Selective serotonin reuptake inhibitor antidepressant use in first trimester pregnancy and risk of specific congenital anomalies: A European register-based study

Anthony Wemakor, Karen Casson, Ester Garne, Marian Bakker, Marie-Claude Addor, Larraitz Arriola, Miriam Gatt, Babak Khoshnood, Kari Klungsoyr, Vera Nelen, Mary O'Mahony, Anna Pierini, Anke Rissmann, David Tucker, Breidge Boyle, Lolkje de Jong-van den Berg, Helen Dolk

Research output: Contribution to journalArticle

49 Citations (Scopus)
16 Downloads (Pure)

Abstract

Abstract Evidence of an association between early pregnancy exposure to selective serotonin reuptake inhibitors (SSRI) and congenital heart defects (CHD) has contributed to recommendations to weigh benefits and risks carefully. The objective of this study was to determine the specificity of association between first trimester exposure to SSRIs and specific CHD and other congenital anomalies (CA) associated with SSRI exposure in the literature (signals). A population-based case-malformed control study was conducted in 12 EUROCAT CA registries covering 2.1 million births 1995–2009 including livebirths, fetaldeaths from 20 weeks gestation and terminations of pregnancy for fetal anomaly. Babies/fetuses with specific CHD (n = 12,876) and non-CHD signal CA (n = 13,024), were compared with malformed controls whose diagnosed CA have not been associated with SSRI in the literature (n = 17,083). SSRI exposure in first trimester pregnancy was associated with CHD overall (OR adjusted for registry 1.41, 95 % CI 1.07–1.86, fluoxetine adjOR 1.43 95 % CI 0.85–2.40, paroxetine adjOR 1.53, 95 % CI 0.91–2.58) andwith severe CHD (adjOR 1.56, 95 % CI 1.02–2.39), particularly Tetralogy of Fallot (adjOR 3.16, 95 % CI1.52–6.58) and Ebstein’s anomaly (adjOR 8.23, 95 % CI 2.92–23.16). Significant associations with SSRI exposure were also found for ano-rectal atresia/stenosis (adjOR 2.46, 95 % CI 1.06–5.68), gastroschisis (adjOR 2.42, 95 % CI 1.10–5.29), renal dysplasia (adjOR 3.01, 95 % CI1.61–5.61), and clubfoot (adjOR 2.41, 95 % CI 1.59–3.65). These data support a teratogenic effect of SSRIs specific to certain anomalies, but cannot exclude confounding byindication or associated factors.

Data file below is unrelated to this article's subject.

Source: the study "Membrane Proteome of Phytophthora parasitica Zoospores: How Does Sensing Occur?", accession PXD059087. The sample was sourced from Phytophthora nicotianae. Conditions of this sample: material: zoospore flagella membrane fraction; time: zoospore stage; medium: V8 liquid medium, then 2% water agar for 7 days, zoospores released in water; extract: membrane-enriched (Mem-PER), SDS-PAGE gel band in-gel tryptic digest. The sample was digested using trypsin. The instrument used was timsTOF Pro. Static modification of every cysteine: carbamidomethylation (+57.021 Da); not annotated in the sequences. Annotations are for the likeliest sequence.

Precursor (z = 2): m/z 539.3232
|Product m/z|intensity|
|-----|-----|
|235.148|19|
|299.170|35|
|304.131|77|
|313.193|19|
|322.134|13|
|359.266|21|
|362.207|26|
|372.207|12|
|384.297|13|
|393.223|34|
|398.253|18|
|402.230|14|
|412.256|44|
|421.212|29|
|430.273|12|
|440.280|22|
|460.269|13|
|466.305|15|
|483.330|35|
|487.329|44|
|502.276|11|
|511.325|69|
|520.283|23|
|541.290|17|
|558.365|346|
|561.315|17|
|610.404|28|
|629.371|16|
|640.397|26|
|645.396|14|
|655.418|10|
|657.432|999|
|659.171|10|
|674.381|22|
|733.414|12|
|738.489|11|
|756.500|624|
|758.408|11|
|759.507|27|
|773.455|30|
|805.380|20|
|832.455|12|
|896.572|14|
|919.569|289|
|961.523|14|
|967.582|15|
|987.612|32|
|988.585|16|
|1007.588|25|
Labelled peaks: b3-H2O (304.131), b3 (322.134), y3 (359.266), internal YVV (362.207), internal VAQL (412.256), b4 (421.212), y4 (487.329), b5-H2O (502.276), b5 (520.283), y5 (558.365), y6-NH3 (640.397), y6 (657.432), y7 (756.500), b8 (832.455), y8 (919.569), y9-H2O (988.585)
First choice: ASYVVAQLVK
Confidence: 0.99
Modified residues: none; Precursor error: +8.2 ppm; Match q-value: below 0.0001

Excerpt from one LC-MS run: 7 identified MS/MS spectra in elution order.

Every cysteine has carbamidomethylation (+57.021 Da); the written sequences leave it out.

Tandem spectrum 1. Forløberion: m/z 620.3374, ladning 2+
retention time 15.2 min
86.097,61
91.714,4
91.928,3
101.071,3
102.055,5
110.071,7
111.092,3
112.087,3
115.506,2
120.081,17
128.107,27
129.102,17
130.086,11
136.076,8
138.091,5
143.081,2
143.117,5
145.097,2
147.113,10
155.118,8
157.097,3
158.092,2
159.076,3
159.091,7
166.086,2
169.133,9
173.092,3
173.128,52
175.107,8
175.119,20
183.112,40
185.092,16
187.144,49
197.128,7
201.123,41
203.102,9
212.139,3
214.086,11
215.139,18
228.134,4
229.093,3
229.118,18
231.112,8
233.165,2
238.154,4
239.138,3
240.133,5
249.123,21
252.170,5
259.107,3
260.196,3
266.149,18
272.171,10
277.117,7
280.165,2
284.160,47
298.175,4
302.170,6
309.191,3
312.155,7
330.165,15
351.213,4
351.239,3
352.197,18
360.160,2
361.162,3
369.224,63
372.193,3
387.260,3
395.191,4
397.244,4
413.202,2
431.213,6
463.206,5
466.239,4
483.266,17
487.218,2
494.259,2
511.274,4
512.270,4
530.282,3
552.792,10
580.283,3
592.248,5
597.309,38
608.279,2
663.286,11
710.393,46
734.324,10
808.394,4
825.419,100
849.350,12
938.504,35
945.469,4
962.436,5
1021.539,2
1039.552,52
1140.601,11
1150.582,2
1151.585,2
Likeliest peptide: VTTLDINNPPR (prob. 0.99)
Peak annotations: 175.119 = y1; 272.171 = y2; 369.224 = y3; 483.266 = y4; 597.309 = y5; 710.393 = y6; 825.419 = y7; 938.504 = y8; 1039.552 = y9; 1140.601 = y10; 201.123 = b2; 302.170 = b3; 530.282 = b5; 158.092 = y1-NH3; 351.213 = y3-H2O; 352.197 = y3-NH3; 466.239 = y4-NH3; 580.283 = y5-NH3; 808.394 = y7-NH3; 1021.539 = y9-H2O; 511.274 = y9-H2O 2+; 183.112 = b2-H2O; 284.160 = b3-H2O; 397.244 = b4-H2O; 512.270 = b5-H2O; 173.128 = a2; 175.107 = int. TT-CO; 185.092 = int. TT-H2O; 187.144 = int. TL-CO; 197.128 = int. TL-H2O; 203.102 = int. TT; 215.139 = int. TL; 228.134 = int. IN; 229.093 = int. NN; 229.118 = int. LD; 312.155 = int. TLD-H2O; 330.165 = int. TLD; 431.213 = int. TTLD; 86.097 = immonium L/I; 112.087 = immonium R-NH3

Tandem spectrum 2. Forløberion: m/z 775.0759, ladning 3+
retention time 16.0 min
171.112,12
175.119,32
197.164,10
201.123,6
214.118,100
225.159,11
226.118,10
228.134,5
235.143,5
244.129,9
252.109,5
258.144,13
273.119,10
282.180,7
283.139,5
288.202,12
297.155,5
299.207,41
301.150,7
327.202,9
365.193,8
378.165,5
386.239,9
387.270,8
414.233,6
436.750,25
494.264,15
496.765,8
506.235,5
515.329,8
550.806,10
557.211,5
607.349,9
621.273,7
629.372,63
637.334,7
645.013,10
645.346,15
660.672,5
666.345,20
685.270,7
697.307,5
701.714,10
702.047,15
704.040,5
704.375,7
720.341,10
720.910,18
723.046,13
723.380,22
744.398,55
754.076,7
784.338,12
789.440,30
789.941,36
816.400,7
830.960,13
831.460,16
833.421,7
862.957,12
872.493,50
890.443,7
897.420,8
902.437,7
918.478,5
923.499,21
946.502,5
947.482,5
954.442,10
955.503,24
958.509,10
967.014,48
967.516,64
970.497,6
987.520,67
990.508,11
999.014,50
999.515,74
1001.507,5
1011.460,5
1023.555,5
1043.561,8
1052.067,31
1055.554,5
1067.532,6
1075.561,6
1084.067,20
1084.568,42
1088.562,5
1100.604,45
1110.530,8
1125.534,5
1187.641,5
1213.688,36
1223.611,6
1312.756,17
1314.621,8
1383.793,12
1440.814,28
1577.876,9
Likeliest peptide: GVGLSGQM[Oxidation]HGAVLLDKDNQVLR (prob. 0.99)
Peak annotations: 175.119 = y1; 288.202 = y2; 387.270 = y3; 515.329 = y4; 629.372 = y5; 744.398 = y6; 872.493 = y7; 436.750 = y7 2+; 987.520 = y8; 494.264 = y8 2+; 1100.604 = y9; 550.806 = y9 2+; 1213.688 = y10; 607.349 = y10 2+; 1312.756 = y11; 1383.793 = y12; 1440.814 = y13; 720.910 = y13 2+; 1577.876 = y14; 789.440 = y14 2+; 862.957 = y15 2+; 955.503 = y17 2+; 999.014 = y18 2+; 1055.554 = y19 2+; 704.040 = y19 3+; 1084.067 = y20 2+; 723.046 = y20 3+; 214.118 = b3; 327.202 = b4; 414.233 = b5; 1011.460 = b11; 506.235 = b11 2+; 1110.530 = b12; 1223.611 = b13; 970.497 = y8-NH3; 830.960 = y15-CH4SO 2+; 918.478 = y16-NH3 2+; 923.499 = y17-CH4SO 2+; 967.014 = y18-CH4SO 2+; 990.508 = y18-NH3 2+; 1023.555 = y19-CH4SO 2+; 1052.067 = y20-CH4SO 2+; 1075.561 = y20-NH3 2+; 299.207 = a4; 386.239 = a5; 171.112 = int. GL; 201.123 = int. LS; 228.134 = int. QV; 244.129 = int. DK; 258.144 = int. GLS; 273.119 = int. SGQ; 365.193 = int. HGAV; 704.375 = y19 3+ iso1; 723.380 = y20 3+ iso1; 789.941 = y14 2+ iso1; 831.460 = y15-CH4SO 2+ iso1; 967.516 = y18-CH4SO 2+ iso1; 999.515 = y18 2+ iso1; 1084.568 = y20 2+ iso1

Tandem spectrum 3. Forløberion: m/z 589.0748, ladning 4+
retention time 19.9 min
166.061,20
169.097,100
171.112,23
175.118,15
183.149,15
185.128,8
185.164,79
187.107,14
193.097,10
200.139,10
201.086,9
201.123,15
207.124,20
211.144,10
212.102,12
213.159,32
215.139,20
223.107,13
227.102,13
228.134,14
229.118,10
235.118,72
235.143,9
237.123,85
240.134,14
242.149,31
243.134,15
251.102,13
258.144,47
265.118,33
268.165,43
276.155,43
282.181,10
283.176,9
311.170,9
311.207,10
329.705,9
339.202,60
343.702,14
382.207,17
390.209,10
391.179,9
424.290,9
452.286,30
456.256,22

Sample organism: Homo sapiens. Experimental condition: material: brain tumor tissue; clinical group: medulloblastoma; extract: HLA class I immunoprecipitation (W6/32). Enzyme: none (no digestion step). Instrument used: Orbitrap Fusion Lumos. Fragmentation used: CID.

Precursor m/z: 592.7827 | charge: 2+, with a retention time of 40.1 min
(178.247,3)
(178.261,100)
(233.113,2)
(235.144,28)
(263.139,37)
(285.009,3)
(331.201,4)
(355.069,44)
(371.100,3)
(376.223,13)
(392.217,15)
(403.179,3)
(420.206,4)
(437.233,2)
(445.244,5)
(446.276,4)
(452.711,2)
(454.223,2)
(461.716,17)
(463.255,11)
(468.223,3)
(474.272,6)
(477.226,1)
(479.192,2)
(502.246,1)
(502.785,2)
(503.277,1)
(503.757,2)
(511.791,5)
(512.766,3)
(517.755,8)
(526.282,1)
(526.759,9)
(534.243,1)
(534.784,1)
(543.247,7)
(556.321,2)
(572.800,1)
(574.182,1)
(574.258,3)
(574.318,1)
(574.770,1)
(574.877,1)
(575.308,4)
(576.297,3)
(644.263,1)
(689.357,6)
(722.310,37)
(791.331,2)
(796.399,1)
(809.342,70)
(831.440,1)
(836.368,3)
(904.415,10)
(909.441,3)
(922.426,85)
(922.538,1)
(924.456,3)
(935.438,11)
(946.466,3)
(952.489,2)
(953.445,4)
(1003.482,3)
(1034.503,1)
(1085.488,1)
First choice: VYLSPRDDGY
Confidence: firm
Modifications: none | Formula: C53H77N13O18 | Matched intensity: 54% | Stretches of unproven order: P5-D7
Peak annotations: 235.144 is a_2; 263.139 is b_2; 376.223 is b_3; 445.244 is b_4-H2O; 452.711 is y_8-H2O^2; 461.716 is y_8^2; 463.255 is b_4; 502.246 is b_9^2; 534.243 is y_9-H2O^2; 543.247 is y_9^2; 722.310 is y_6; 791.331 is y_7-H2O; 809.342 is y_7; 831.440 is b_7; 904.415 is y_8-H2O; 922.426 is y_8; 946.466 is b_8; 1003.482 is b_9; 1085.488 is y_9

Original languageEnglish
Pages (from-to)1187-1198
Number of pages12
JournalEuropean Journal of Epidemiology
Volume30
Issue number11
Early online date7 Jul 2015
DOIs
Publication statusPublished - 30 Nov 2015

Keywords

  • Congenital anomaly
  • SSRI
  • Depression
  • Epidemiology
  • Registry
  • Medication

Fingerprint Dive into the research topics of 'Selective serotonin reuptake inhibitor antidepressant use in first trimester pregnancy and risk of specific congenital anomalies: A European register-based study'. Together they form a unique fingerprint.

  • Profiles

    No photo of Karen Casson

    Karen Casson

    Person: Academic

    No photo of Helen Dolk

    Helen Dolk

    Person: Academic

    Cite this

    Wemakor, A., Casson, K., Garne, E., Bakker, M., Addor, M-C., Arriola, L., Gatt, M., Khoshnood, B., Klungsoyr, K., Nelen, V., O'Mahony, M., Pierini, A., Rissmann, A., Tucker, D., Boyle, B., de Jong-van den Berg, L., & Dolk, H. (2015). Selective serotonin reuptake inhibitor antidepressant use in first trimester pregnancy and risk of specific congenital anomalies: A European register-based study. European Journal of Epidemiology, 30(11), 1187-1198. https://doi.org/10.1007/s10654-015-0065-y